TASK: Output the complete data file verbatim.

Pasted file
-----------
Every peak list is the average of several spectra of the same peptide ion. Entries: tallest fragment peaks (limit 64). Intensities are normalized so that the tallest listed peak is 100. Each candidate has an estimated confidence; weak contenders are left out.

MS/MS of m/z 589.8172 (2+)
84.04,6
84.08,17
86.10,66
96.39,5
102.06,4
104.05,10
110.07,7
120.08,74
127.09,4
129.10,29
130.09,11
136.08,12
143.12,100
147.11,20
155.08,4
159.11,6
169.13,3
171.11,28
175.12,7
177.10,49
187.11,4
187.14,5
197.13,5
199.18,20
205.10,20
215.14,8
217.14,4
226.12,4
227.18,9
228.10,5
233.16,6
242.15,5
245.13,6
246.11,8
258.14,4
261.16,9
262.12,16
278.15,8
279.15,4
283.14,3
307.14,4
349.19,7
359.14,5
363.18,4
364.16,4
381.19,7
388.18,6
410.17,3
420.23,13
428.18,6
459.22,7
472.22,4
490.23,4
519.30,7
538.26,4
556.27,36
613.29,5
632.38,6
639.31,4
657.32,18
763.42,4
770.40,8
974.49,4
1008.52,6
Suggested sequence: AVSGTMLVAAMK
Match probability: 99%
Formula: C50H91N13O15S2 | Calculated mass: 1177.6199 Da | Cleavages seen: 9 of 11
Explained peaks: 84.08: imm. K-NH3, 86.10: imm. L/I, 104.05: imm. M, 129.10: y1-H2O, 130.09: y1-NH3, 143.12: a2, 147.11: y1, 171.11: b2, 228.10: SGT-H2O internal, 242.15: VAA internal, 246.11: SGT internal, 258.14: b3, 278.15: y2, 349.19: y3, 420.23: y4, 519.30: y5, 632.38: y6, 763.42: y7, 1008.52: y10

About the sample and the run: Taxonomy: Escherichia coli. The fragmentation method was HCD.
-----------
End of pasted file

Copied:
Every peak list is the average of several spectra of the same peptide ion. Entries: tallest fragment peaks (limit 64). Intensities are normalized so that the tallest listed peak is 100. Each candidate has an estimated confidence; weak contenders are left out.

MS/MS of m/z 589.8172 (2+)
84.04,6
84.08,17
86.10,66
96.39,5
102.06,4
104.05,10
110.07,7
120.08,74
127.09,4
129.10,29
130.09,11
136.08,12
143.12,100
147.11,20
155.08,4
159.11,6
169.13,3
171.11,28
175.12,7
177.10,49
187.11,4
187.14,5
197.13,5
199.18,20
205.10,20
215.14,8
217.14,4
226.12,4
227.18,9
228.10,5
233.16,6
242.15,5
245.13,6
246.11,8
258.14,4
261.16,9
262.12,16
278.15,8
279.15,4
283.14,3
307.14,4
349.19,7
359.14,5
363.18,4
364.16,4
381.19,7
388.18,6
410.17,3
420.23,13
428.18,6
459.22,7
472.22,4
490.23,4
519.30,7
538.26,4
556.27,36
613.29,5
632.38,6
639.31,4
657.32,18
763.42,4
770.40,8
974.49,4
1008.52,6
Suggested sequence: AVSGTMLVAAMK
Match probability: 99%
Formula: C50H91N13O15S2 | Calculated mass: 1177.6199 Da | Cleavages seen: 9 of 11
Explained peaks: 84.08: imm. K-NH3, 86.10: imm. L/I, 104.05: imm. M, 129.10: y1-H2O, 130.09: y1-NH3, 143.12: a2, 147.11: y1, 171.11: b2, 228.10: SGT-H2O internal, 242.15: VAA internal, 246.11: SGT internal, 258.14: b3, 278.15: y2, 349.19: y3, 420.23: y4, 519.30: y5, 632.38: y6, 763.42: y7, 1008.52: y10

About the sample and the run: Taxonomy: Escherichia coli. The fragmentation method was HCD.